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Dirty Harry and Huna
by Jim Brinkley

I am not a movie fan. For me, to see a movie is to experience sensory overload. In my opinion, movies are too bright, too loud, and much, much too violent. However, I do force myself to go to at least one movie each decade, just so I can say I have done so. Choosing an animated film usually makes the experience tolerable. In the 90's I saw "The Little Mermaid" and "Aladdin" and I enjoyed them both. Once in a while, however, I do catch a more traditional movie on TV. There at least I can control the volume, the brightness, and I can simply turn off the sound (or the picture!) as I choose. It was on TV that I encountered Dirty Harry. Certainly Harry Callahan is not the kind of person with whom I usually associate and I didn't expect to learn anything from him. He surprised me. It was Harry who said, "A man's got to know his limitations." (Magnum Force, 1973)

The second principle of IHuna as taught in the Kahili tradition is that "there are no limits." But of course there are limits. There are just no absolute limits. The point of the second principle is that whatever limits you encounter are there because you decided to allow them. Those limits (along with everything else) were created in thought and they can be removed with thought. So if you feel that you are not realizing your full potential in life or that your life itself is not what you wish it to be, allow me to suggest that one path to improving your situation might be to become aware of your limitations. One way to do this is to begin paying close attention to your actions, to your words, and to your thoughts. l

Huna teaches us that we have each created our own reality but that we do not always do so consciously. For example, let us say that Joe is dissatisfied with his financial position. He feels that at this point in his life he should be earning a larger salary, own a bigger house, drive a fancier car, and have more money in the bank. From the Huna point of view, the first thing Joe needs to do is to see how he is limiting himself financially. As he begins to pay closer attention to his actions, he may find himself doing something like tipping only ten percent after a meal with excellent service. As he begins to pay closer attention to his words, he may find himself saying something like, "Someday I'm gonna be rich but right now I don't know how I'll ever pay all these bills." As he begins to pay closer attention to his thoughts, he may find himself thinking something like "I wish I had more skills so I could get a job that pays more." In each case, he is creating a reality of lack. As Joe (or anyone else) becomes aware of the limits he is placing on himself, he can begin to change them by changing his actions, his words, and his thoughts.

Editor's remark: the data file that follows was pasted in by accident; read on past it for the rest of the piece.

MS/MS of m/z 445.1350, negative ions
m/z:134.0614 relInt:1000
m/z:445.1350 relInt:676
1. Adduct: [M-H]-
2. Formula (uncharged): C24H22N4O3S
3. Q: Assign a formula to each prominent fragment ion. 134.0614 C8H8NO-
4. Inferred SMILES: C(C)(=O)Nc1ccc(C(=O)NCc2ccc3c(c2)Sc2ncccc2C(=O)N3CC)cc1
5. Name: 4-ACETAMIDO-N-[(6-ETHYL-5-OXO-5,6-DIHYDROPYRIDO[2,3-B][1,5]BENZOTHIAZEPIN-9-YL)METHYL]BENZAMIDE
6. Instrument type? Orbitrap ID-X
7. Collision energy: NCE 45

Perhaps you are like me, still searching for a life partner. After I began to study Huna and to become aware of the limits I had placed on myself, I realized that I held a deep seated belief that a person's life was not validated unless (s)he found a life partner. l had often said that life was Iike the ticket you tahe when entering a parking garage. The ticket has no value until it is validated but once it has been, it pays for the parking. I believed that my life had no value because it had not been validated by a partner. Once I understood that I was holding this belief and how very limiting it was, I decided to eliminate it. This took time but eventually I developed a deep knowing that every life has validity and that there is no one correct way to live.

Over the years I have removed many other limits from my reality. These include the five day work week, a single source of income, the misconception that I could only have one career at a time, a fear of public speaking, and a belief that I had nothing of value to teach and no skill in teaching. I now work three to four days each week, have several sources of income, am embarking on a second and third career, love to speak in public, and have accumulated over a dozen teaching awards. I share these accomplishments with you in order that you might be inspired to remove restrictive limits from your reality.

Sometimes we may discover limits that we decide to keep. During my search for self-imposed limits, I realized that I was limiting myself by only considering women with certain very specific attributes as potential life partners because I wanted to share those magical feelings of joy that occur when one is in love. I saw that many people married for other reasons, often very good ones. These include companionship, security, children, and family values. It occurred to me that there are very many loving, intelligent, caring, and spiritual women with whom I might connect, were it not for the limits I myself have created. After meditating on this for a long time, I made a conscious decision not to remove these limits.

In every area of our lives, there are limits. Using Huna, we can keep them, change them, or remove them. But before we can do any of these, we first must be aware of them. "A man's got to know his limitations."

Thanks, Harry.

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